Studies conducted on animals have shown that consuming black beans helps control appetite and can lead to significant reductions in unhealthy body fat. In order to maintain the best digestive health, all adults should aim to have at least 30 grams of fiber from whole foods every day. The fiber and protein in beans help the glucose (sugar) from the starch of the beans to be slowly released into the bloodstream. While simple carbs — including processed foods like cookies, cereal, refined grains and sweetened snacks — release sugar into the blood very quickly, beans keep you full for a long time.

    4. Improves Digestion

    Beans contain resistant starch that feeds the good bacteria in your gut. The high fiber content of black beans nutrition also helps improve digestion by keeping the digestive tract clear of toxic buildup. Fiber acts like a broom for the digestive system, working to push waste through the digestive tract so the bacteria of the gut flora can remain balanced. This prevents unwanted digestive symptoms like constipation, IBS and more. Black beans have also been shown in studies to protect colon health and potentially help ward off colitis or colon cancer due to their ability to block oxidative damage within the digestive system.

    The fiber in black beans nutrition can help maintain the body’s naturally preferred pH level, balancing acidity and alkalinity. Legumes have an alkalizing effect on the body, which helps balance pH levels by combating the high level of acidity that is common in most modern diets due to high amounts of meat, dairy and processed food. Additionally, black beans have been found in studies to have antibacterial and antiparasitic properties. They can help clear toxins and unwanted bacteria from the body, which can help restore digestive function and improve overall health.

    5. Provides Long-Lasting Energy

    It’s very important to consume the right type of carbohydrates — in the form of whole, unrefined vegetables, starches, legumes and occasionally sprouted grains — in order to keep blood sugar levels stable.

    Beans and legumes contain a form of complex carbohydrate called starch, which the body is able to slowly digest and use for energy without spiking blood sugar levels. This makes black beans a food that is considered low on the glycemic index. All types of legumes are considered low-GI foods and therefore may reduce the total glycemic load of meals in which they are included.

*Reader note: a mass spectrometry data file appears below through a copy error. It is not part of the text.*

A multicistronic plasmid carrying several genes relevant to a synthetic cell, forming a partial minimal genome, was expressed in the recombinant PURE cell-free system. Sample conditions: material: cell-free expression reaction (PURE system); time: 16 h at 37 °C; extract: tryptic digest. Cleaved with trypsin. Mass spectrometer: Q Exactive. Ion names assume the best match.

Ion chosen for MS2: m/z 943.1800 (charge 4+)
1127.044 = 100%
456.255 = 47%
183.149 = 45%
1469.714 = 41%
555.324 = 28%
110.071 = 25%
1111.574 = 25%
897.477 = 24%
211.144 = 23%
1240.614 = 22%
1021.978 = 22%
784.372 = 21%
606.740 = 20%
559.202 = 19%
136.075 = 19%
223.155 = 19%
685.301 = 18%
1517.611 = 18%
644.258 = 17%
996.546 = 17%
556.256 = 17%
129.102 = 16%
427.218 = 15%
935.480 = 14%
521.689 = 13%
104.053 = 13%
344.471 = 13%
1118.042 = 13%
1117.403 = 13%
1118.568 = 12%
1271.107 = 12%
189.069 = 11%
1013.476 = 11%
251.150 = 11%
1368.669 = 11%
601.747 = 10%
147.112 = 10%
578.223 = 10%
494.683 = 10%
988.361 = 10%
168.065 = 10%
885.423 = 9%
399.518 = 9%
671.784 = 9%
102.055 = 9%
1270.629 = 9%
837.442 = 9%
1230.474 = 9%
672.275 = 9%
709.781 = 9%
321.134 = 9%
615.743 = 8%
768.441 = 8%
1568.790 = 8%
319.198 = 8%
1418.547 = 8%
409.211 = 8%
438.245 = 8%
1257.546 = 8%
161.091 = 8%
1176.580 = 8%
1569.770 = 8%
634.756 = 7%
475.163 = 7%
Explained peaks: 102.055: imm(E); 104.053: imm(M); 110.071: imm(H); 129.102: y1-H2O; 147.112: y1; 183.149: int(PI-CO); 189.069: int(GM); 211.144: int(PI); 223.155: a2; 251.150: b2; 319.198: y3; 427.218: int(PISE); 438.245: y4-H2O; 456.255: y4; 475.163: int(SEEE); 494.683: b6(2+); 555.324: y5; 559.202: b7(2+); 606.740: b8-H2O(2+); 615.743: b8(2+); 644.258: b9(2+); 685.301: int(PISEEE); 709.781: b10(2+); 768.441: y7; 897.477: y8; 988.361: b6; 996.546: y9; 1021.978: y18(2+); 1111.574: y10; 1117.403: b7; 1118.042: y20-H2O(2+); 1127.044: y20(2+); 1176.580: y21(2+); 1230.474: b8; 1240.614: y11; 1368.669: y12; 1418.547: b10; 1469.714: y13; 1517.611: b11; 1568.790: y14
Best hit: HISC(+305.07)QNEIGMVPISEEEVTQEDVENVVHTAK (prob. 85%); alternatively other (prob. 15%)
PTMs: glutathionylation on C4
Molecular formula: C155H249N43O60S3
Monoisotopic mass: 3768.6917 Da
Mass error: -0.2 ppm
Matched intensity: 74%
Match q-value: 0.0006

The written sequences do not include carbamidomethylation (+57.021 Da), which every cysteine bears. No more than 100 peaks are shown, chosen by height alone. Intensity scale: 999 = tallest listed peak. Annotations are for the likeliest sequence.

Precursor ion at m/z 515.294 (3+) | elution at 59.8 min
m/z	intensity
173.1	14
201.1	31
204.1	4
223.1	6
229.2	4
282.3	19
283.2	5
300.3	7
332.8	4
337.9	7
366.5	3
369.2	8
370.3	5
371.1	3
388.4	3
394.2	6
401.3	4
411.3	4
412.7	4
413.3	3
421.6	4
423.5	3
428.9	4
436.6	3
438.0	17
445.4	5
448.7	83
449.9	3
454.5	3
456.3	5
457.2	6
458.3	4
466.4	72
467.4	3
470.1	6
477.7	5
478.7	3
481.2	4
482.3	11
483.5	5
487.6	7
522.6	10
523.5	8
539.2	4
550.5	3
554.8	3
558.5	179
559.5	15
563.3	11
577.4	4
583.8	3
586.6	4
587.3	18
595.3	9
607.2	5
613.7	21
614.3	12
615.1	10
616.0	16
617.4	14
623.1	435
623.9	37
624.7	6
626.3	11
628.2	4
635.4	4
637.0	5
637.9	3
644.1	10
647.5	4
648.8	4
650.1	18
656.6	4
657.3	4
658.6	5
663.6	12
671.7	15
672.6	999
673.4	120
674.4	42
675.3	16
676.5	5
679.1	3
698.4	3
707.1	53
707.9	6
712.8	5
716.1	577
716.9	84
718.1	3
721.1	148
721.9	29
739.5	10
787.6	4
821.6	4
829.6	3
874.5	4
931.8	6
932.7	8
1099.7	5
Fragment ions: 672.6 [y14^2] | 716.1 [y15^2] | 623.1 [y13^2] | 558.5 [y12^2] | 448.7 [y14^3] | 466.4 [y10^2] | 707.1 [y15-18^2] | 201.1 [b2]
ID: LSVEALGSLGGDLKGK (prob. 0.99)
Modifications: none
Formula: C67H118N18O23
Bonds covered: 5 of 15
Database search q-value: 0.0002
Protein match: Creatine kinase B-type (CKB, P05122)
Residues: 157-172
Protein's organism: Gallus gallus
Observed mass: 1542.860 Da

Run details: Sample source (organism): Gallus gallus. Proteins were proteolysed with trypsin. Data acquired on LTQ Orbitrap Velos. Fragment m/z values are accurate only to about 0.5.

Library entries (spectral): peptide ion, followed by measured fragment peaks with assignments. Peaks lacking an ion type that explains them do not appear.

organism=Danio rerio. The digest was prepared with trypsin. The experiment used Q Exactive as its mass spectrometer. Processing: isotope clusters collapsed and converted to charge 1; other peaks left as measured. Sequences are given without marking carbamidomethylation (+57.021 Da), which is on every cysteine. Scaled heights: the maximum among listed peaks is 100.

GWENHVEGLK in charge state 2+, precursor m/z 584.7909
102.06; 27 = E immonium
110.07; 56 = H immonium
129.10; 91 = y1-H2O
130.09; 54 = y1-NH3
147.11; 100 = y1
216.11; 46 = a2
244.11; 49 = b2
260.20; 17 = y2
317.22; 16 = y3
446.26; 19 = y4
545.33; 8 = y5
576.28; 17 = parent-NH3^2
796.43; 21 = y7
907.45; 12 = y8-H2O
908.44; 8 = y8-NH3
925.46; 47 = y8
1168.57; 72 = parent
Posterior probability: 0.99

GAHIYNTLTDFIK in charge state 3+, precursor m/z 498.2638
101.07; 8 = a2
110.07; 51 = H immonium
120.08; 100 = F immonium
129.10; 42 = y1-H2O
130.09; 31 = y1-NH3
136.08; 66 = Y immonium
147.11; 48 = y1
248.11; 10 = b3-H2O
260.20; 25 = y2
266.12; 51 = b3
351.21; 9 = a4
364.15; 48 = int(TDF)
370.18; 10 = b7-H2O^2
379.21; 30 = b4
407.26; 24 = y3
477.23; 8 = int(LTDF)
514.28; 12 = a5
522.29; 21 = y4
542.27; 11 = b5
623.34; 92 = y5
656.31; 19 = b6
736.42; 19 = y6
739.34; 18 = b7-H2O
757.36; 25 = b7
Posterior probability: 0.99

6. Helps Keep Blood Sugar Levels Stable

    The starch found in black beans nutrition contains the natural sugar called glucose, which the body uses easily for many essential functions. “Fast” or “simple” carbs tend to do the opposite of complex carbs like starch — quickly raising blood sugar levels as a high amount of sugar is released into the blood all at once. The cycle of eating the wrong types of refined carbs also leads to cravings for more sweets, low energy, overeating, and even potential problems managing blood sugar and insulin levels. Long term, this can lead to diabetes or metabolic syndrome. However, a 2015 study published in the journal Nutrients found that including black beans in a typical Western-style meal helps regulate release of insulin and also increases antioxidant status.

    Because of black beans’ ability to provide “time released” energy in the form of starches, they make an excellent carbohydrate source for anyone who has a form of resistance to insulin (the blood sugar-lowering hormone), like those who are prediabetic or who have diabetes. Consuming resistant starch from legumes has been shown to have antidiabetic effects and help fight other risk factors for metabolic syndrome, like hypertension.

    7. Contains Essential Vitamins and Minerals

    Black beans are an excellent source of numerous vitamins and minerals. In fact, they are high in magnesium, iron, folate, phosphorus and B vitamins. These nutrients are all especially important for vegetarians and vegans who may be lacking in these nutrients due to eliminating other animal sources. Anti-inflammatory, high-nutrient diets that include foods like black beans can help prevent many common diseases, including fibromyalgia, leaky gut, metabolic syndrome and more.

    8. High in Protein

    Black beans nutrition also provides a high amount of plant-based protein. The body uses protein, in the form of amino acids, for nearly every function. Making sure to eat adequate amounts of protein on a regular basis can help fight symptoms related to protein deficiency, including weight gain, overeating, muscle weakness, fatigue, low energy, eye problems, heart problems, poor skin health, imbalanced hormone levels and more. Protein is crucial for helping to build muscle and keeping the body energetic, strong and youthful. While many people require less calories as they age in order to maintain a healthy weight, black beans add a high amount of nutrients to the diet without contributing a many calories (only about 110 calories per half cup).

    Black beans as part of traditional diets are often eaten with rice, corn or starchy vegetables. Luckily, these combinations work together to make up a “complete protein,” meaning they contain all of the essential amino acids (known as the building blocks of proteins) that are necessary to acquire through protein-rich foods, since the body cannot make them. Consuming beans is a great way to add low-fat, high-fiber protein to your diet.